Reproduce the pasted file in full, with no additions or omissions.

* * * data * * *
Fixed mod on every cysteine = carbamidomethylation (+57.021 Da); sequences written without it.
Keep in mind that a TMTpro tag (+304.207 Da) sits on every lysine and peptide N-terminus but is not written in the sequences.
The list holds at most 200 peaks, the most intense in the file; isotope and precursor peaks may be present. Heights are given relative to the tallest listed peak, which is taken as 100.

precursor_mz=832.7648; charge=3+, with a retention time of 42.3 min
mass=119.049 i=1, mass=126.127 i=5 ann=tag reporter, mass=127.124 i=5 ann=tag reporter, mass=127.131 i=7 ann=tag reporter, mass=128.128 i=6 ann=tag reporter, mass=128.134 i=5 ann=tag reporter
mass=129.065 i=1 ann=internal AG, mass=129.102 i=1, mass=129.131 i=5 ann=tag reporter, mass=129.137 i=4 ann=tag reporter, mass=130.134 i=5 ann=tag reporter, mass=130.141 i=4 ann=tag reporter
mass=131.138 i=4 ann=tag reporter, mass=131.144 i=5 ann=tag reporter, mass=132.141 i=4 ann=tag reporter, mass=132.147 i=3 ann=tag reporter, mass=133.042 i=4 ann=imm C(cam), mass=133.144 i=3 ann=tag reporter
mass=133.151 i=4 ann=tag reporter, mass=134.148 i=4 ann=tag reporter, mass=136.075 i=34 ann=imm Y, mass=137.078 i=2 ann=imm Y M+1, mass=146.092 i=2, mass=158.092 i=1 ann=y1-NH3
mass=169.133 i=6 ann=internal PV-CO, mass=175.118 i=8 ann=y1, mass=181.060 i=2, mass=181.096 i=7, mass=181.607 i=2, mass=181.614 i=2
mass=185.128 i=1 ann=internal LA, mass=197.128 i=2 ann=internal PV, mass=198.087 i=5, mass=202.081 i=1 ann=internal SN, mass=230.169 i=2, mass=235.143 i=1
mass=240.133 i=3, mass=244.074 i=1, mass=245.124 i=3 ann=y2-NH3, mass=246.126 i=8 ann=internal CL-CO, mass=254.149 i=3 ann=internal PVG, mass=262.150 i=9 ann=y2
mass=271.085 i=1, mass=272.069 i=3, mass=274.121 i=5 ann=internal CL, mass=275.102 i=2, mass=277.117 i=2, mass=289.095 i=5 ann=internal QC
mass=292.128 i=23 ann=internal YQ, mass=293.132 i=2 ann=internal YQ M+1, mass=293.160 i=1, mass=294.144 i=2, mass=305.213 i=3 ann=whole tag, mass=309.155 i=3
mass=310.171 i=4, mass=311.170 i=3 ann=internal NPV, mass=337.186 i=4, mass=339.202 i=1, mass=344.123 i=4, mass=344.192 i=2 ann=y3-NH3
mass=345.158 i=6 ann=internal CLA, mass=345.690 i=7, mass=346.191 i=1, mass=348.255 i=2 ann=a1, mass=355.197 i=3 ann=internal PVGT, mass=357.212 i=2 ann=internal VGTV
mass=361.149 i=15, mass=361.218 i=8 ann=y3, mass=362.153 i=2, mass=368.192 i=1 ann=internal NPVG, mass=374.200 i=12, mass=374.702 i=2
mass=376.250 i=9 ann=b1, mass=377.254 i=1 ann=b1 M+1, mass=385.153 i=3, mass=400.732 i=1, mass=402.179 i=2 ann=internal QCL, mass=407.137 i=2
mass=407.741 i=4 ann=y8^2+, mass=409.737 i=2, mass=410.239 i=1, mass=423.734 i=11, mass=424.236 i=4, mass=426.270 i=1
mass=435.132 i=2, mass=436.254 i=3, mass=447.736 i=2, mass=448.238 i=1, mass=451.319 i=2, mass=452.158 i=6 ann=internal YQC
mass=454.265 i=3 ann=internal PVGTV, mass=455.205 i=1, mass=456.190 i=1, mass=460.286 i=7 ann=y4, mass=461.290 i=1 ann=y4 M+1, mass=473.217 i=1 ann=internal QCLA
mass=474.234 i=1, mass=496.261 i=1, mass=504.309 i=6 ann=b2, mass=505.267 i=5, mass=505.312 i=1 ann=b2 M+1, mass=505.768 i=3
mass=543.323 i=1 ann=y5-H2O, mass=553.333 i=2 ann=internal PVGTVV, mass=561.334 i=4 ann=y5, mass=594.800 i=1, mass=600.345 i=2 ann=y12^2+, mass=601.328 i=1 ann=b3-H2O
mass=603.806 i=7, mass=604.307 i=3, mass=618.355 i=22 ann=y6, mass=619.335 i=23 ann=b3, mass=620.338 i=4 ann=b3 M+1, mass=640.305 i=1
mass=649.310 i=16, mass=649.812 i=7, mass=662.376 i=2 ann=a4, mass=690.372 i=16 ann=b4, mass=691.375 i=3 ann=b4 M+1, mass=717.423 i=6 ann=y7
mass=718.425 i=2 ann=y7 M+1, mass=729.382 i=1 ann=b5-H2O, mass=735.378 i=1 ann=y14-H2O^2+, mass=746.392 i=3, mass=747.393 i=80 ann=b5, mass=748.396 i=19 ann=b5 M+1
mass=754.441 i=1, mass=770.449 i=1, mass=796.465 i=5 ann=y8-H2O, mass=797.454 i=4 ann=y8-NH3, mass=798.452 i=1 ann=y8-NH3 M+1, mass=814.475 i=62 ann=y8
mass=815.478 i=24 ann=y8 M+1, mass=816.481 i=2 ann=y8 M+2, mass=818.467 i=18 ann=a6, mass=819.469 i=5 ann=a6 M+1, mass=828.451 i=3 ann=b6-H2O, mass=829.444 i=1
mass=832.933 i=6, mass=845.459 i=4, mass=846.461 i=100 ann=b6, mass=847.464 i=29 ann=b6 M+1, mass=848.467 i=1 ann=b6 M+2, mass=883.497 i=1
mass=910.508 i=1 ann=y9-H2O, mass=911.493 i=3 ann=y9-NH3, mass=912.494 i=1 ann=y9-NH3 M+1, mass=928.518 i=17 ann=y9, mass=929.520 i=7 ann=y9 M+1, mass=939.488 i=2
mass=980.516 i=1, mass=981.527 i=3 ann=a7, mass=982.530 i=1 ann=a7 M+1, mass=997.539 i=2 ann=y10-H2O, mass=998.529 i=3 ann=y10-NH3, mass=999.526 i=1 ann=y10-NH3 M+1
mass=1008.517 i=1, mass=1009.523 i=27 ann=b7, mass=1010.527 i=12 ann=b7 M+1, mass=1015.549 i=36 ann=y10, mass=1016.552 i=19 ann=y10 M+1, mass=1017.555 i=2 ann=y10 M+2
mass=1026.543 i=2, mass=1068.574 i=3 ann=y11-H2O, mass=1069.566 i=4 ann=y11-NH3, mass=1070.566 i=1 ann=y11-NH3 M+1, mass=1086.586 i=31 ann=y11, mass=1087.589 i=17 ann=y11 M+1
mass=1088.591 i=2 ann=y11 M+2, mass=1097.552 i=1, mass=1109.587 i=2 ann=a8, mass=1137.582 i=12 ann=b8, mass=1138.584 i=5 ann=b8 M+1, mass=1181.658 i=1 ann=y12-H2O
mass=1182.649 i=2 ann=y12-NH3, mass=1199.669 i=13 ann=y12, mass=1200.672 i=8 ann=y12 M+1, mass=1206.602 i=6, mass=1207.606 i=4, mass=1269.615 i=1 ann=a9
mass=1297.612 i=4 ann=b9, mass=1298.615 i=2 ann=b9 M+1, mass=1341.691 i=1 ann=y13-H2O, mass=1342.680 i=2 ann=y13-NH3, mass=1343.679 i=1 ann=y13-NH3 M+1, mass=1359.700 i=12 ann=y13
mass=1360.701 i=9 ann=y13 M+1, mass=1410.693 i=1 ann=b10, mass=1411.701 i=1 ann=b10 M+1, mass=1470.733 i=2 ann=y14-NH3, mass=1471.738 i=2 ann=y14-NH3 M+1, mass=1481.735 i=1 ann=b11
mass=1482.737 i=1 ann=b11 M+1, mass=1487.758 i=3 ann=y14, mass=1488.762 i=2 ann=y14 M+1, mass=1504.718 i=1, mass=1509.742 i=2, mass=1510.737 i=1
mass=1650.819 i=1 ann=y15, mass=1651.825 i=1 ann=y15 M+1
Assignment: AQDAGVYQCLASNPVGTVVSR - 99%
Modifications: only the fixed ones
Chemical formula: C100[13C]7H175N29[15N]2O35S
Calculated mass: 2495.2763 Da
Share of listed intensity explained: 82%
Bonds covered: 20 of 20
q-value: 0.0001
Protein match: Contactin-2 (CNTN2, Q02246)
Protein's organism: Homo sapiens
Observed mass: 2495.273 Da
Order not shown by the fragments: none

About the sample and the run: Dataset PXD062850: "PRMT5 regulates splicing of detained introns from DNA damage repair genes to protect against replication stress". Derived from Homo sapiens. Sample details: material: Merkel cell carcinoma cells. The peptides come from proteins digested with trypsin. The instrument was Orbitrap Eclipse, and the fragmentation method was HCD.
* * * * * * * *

Fixed mod on every cysteine = carbamidomethylation (+57.021 Da); sequences written without it.
Keep in mind that a TMTpro tag (+304.207 Da) sits on every lysine and peptide N-terminus but is not written in the sequences.
The list holds at most 200 peaks, the most intense in the file; isotope and precursor peaks may be present. Heights are given relative to the tallest listed peak, which is taken as 100.

precursor_mz=832.7648; charge=3+, with a retention time of 42.3 min
mass=119.049 i=1, mass=126.127 i=5 ann=tag reporter, mass=127.124 i=5 ann=tag reporter, mass=127.131 i=7 ann=tag reporter, mass=128.128 i=6 ann=tag reporter, mass=128.134 i=5 ann=tag reporter
mass=129.065 i=1 ann=internal AG, mass=129.102 i=1, mass=129.131 i=5 ann=tag reporter, mass=129.137 i=4 ann=tag reporter, mass=130.134 i=5 ann=tag reporter, mass=130.141 i=4 ann=tag reporter
mass=131.138 i=4 ann=tag reporter, mass=131.144 i=5 ann=tag reporter, mass=132.141 i=4 ann=tag reporter, mass=132.147 i=3 ann=tag reporter, mass=133.042 i=4 ann=imm C(cam), mass=133.144 i=3 ann=tag reporter
mass=133.151 i=4 ann=tag reporter, mass=134.148 i=4 ann=tag reporter, mass=136.075 i=34 ann=imm Y, mass=137.078 i=2 ann=imm Y M+1, mass=146.092 i=2, mass=158.092 i=1 ann=y1-NH3
mass=169.133 i=6 ann=internal PV-CO, mass=175.118 i=8 ann=y1, mass=181.060 i=2, mass=181.096 i=7, mass=181.607 i=2, mass=181.614 i=2
mass=185.128 i=1 ann=internal LA, mass=197.128 i=2 ann=internal PV, mass=198.087 i=5, mass=202.081 i=1 ann=internal SN, mass=230.169 i=2, mass=235.143 i=1
mass=240.133 i=3, mass=244.074 i=1, mass=245.124 i=3 ann=y2-NH3, mass=246.126 i=8 ann=internal CL-CO, mass=254.149 i=3 ann=internal PVG, mass=262.150 i=9 ann=y2
mass=271.085 i=1, mass=272.069 i=3, mass=274.121 i=5 ann=internal CL, mass=275.102 i=2, mass=277.117 i=2, mass=289.095 i=5 ann=internal QC
mass=292.128 i=23 ann=internal YQ, mass=293.132 i=2 ann=internal YQ M+1, mass=293.160 i=1, mass=294.144 i=2, mass=305.213 i=3 ann=whole tag, mass=309.155 i=3
mass=310.171 i=4, mass=311.170 i=3 ann=internal NPV, mass=337.186 i=4, mass=339.202 i=1, mass=344.123 i=4, mass=344.192 i=2 ann=y3-NH3
mass=345.158 i=6 ann=internal CLA, mass=345.690 i=7, mass=346.191 i=1, mass=348.255 i=2 ann=a1, mass=355.197 i=3 ann=internal PVGT, mass=357.212 i=2 ann=internal VGTV
mass=361.149 i=15, mass=361.218 i=8 ann=y3, mass=362.153 i=2, mass=368.192 i=1 ann=internal NPVG, mass=374.200 i=12, mass=374.702 i=2
mass=376.250 i=9 ann=b1, mass=377.254 i=1 ann=b1 M+1, mass=385.153 i=3, mass=400.732 i=1, mass=402.179 i=2 ann=internal QCL, mass=407.137 i=2
mass=407.741 i=4 ann=y8^2+, mass=409.737 i=2, mass=410.239 i=1, mass=423.734 i=11, mass=424.236 i=4, mass=426.270 i=1
mass=435.132 i=2, mass=436.254 i=3, mass=447.736 i=2, mass=448.238 i=1, mass=451.319 i=2, mass=452.158 i=6 ann=internal YQC
mass=454.265 i=3 ann=internal PVGTV, mass=455.205 i=1, mass=456.190 i=1, mass=460.286 i=7 ann=y4, mass=461.290 i=1 ann=y4 M+1, mass=473.217 i=1 ann=internal QCLA
mass=474.234 i=1, mass=496.261 i=1, mass=504.309 i=6 ann=b2, mass=505.267 i=5, mass=505.312 i=1 ann=b2 M+1, mass=505.768 i=3
mass=543.323 i=1 ann=y5-H2O, mass=553.333 i=2 ann=internal PVGTVV, mass=561.334 i=4 ann=y5, mass=594.800 i=1, mass=600.345 i=2 ann=y12^2+, mass=601.328 i=1 ann=b3-H2O
mass=603.806 i=7, mass=604.307 i=3, mass=618.355 i=22 ann=y6, mass=619.335 i=23 ann=b3, mass=620.338 i=4 ann=b3 M+1, mass=640.305 i=1
mass=649.310 i=16, mass=649.812 i=7, mass=662.376 i=2 ann=a4, mass=690.372 i=16 ann=b4, mass=691.375 i=3 ann=b4 M+1, mass=717.423 i=6 ann=y7
mass=718.425 i=2 ann=y7 M+1, mass=729.382 i=1 ann=b5-H2O, mass=735.378 i=1 ann=y14-H2O^2+, mass=746.392 i=3, mass=747.393 i=80 ann=b5, mass=748.396 i=19 ann=b5 M+1
mass=754.441 i=1, mass=770.449 i=1, mass=796.465 i=5 ann=y8-H2O, mass=797.454 i=4 ann=y8-NH3, mass=798.452 i=1 ann=y8-NH3 M+1, mass=814.475 i=62 ann=y8
mass=815.478 i=24 ann=y8 M+1, mass=816.481 i=2 ann=y8 M+2, mass=818.467 i=18 ann=a6, mass=819.469 i=5 ann=a6 M+1, mass=828.451 i=3 ann=b6-H2O, mass=829.444 i=1
mass=832.933 i=6, mass=845.459 i=4, mass=846.461 i=100 ann=b6, mass=847.464 i=29 ann=b6 M+1, mass=848.467 i=1 ann=b6 M+2, mass=883.497 i=1
mass=910.508 i=1 ann=y9-H2O, mass=911.493 i=3 ann=y9-NH3, mass=912.494 i=1 ann=y9-NH3 M+1, mass=928.518 i=17 ann=y9, mass=929.520 i=7 ann=y9 M+1, mass=939.488 i=2
mass=980.516 i=1, mass=981.527 i=3 ann=a7, mass=982.530 i=1 ann=a7 M+1, mass=997.539 i=2 ann=y10-H2O, mass=998.529 i=3 ann=y10-NH3, mass=999.526 i=1 ann=y10-NH3 M+1
mass=1008.517 i=1, mass=1009.523 i=27 ann=b7, mass=1010.527 i=12 ann=b7 M+1, mass=1015.549 i=36 ann=y10, mass=1016.552 i=19 ann=y10 M+1, mass=1017.555 i=2 ann=y10 M+2
mass=1026.543 i=2, mass=1068.574 i=3 ann=y11-H2O, mass=1069.566 i=4 ann=y11-NH3, mass=1070.566 i=1 ann=y11-NH3 M+1, mass=1086.586 i=31 ann=y11, mass=1087.589 i=17 ann=y11 M+1
mass=1088.591 i=2 ann=y11 M+2, mass=1097.552 i=1, mass=1109.587 i=2 ann=a8, mass=1137.582 i=12 ann=b8, mass=1138.584 i=5 ann=b8 M+1, mass=1181.658 i=1 ann=y12-H2O
mass=1182.649 i=2 ann=y12-NH3, mass=1199.669 i=13 ann=y12, mass=1200.672 i=8 ann=y12 M+1, mass=1206.602 i=6, mass=1207.606 i=4, mass=1269.615 i=1 ann=a9
mass=1297.612 i=4 ann=b9, mass=1298.615 i=2 ann=b9 M+1, mass=1341.691 i=1 ann=y13-H2O, mass=1342.680 i=2 ann=y13-NH3, mass=1343.679 i=1 ann=y13-NH3 M+1, mass=1359.700 i=12 ann=y13
mass=1360.701 i=9 ann=y13 M+1, mass=1410.693 i=1 ann=b10, mass=1411.701 i=1 ann=b10 M+1, mass=1470.733 i=2 ann=y14-NH3, mass=1471.738 i=2 ann=y14-NH3 M+1, mass=1481.735 i=1 ann=b11
mass=1482.737 i=1 ann=b11 M+1, mass=1487.758 i=3 ann=y14, mass=1488.762 i=2 ann=y14 M+1, mass=1504.718 i=1, mass=1509.742 i=2, mass=1510.737 i=1
mass=1650.819 i=1 ann=y15, mass=1651.825 i=1 ann=y15 M+1
Assignment: AQDAGVYQCLASNPVGTVVSR - 99%
Modifications: only the fixed ones
Chemical formula: C100[13C]7H175N29[15N]2O35S
Calculated mass: 2495.2763 Da
Share of listed intensity explained: 82%
Bonds covered: 20 of 20
q-value: 0.0001
Protein match: Contactin-2 (CNTN2, Q02246)
Protein's organism: Homo sapiens
Observed mass: 2495.273 Da
Order not shown by the fragments: none

About the sample and the run: Dataset PXD062850: "PRMT5 regulates splicing of detained introns from DNA damage repair genes to protect against replication stress". Derived from Homo sapiens. Sample details: material: Merkel cell carcinoma cells. The peptides come from proteins digested with trypsin. The instrument was Orbitrap Eclipse, and the fragmentation method was HCD.